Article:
• The Network’s latest update on masking in acute care and outpatient clinics is here.


For more information: Find our updated policies on our website.


Provider News special update (Nov. 16, 2023): RSV Season – Palivizumab (Synagis) and Nirsevimab Guidance

From: Dr. Danielle Zerr, Medical Director of Infection Prevention and Seattle Children’s Pharmacy and Therapeutics Committee


Seattle Children’s began administering palivizumab (Synagis) on Nov 2 due to increasing RSV rates. We ask that community providers with patients who need Synagis provide it directly rather than referring patients to Seattle Children’s, due to capacity constraints at the hospital. Eligibility for palivizumab and nirsevimab follows the CDCs updated guidance.


A reminder about Nirsevimab:

  • Nirsevimab is available at our hospital campus in limited supply for inpatients nearing discharge and outpatients with established subspecialty care at Seattle Children’s who do not have access through their PCP.
  • Nirsevimab is not available at our Urgent Care sites.


For more information:


Provider News special update, Nov. 9, 2023: Mental and Behavioral Health ED Surge

From: Dr. Jeff Ojemann, SVP and Chief Medical Officer, Bonnie Fryzlewicz, SVP and Chief Nursing Officer and Dr. Tony Woodward, ED Medical Director


Seattle Children’s is experiencing an extremely high number of pediatric patients seeking care for mental and behavioral health emergencies. Our Emergency Department (ED) remains a resource, if needed, and we wish to alert you to some limitations in our capacity and provide alternative resources.

This extremely high demand is leading to up to 50% of our ED beds being occupied by mental and behavioral health patients awaiting disposition. We are triaging to see patients with the most urgent concerns first. Some families may experience long waits.

Patients experiencing any type of medical emergency, including a child at imminent risk of harm to self or others, should seek immediate care at an emergency department.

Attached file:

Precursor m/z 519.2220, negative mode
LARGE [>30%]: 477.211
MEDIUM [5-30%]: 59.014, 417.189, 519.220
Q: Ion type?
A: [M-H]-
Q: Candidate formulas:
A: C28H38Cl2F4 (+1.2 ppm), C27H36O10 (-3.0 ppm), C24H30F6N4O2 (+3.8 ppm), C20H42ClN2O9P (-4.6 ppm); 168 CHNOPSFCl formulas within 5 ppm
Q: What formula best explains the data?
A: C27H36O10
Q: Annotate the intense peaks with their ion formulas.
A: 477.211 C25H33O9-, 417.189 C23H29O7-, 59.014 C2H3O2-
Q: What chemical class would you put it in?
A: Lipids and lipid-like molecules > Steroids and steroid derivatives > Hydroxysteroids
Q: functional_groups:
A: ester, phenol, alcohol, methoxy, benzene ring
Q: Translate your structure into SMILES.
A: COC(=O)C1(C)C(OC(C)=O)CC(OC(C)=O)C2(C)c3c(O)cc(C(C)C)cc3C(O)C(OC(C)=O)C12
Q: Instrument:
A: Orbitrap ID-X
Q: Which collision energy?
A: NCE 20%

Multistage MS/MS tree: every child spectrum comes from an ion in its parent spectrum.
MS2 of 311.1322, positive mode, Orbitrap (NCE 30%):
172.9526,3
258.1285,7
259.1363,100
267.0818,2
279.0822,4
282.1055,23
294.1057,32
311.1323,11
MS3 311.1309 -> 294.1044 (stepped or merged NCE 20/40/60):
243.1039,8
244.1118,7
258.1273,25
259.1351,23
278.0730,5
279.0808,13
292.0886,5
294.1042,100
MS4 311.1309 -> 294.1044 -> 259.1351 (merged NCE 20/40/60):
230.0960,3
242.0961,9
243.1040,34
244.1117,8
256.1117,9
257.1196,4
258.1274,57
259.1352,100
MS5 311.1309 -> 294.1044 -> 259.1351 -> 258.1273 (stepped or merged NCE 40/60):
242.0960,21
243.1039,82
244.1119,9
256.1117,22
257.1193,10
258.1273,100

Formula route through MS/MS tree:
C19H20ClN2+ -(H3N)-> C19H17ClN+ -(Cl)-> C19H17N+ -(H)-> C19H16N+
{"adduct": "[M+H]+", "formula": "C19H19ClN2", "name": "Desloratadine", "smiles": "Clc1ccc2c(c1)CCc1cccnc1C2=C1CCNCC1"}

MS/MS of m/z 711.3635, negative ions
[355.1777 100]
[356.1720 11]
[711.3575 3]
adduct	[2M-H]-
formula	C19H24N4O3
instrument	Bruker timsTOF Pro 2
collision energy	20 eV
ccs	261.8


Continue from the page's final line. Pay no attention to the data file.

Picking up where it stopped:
How you can help:

  1. Please continue to identify and manage lower-acuity complaints in outpatient settings, including urgent care, to help maintain ED capacity for higher-acuity concerns. This includes managing lower-acuity mental and behavioral health concerns in outpatient settings as much as possible. See below for resources.
  2. Before sending your patient to the ED, contact our Mission Control team with as much notice as possible at 206-987-8899. This helps us plan for your patient’s arrival. In appropriate instances, we may be able to directly admit your patient to the hospital or arrange an urgent ambulatory clinic visit in lieu of an ED visit.
  3. Please be aware that our inpatient Psychiatry and Behavioral Medicine Unit (PBMU) currently has no capacity for new patients. At this time, we are referring pediatric patients requiring a psychiatric inpatient admission to all appropriate facilities in Washington State.
  1. Help set realistic expectations about an ED visit and/or inpatient admission with children, families and partners. 
  • An ED visit for mental or behavioral health typically involves an evaluation to determine if the child needs an inpatient psychiatric admission or is appropriate to discharge home. Patients and families should be prepared for potentially longer wait times.
  • As noted earlier, referrals to the PBMU will experience significant wait times and may not result in admission; we are asking all external partners to consider referring patients who need inpatient admission to all appropriate inpatient pediatric psychiatric facilities in Washington and consistently re-assess need for inpatient admission.
  • Patients seen in our ED who need inpatient psychiatric admission will be referred to all appropriate inpatient pediatric psychiatric facilities in Washington.
  • An inpatient psychiatric admission is typically 5 to 10 days and focused on acute crisis stabilization. It is not a long-term placement.


Mental and behavioral health resources for providers:

Resources that may help you manage patients in primary or urgent care instead of sending to the ED:

  1. The Partnership Access Line (PAL) supports primary care providers (doctors, nurse practitioners and physician assistants) with questions about mental and behavioral health care such as diagnostic clarification, medication adjustment or treatment planning. Our child and adolescent psychiatrists are available to consult during business hours.
  2. The Washington Mental Health Referral Service connects patients and families with evidence-supported outpatient mental and behavioral health services in their community. This free telephone-based referral service provides thorough mental and behavioral health referrals for children and teens 17 and younger from across Washington.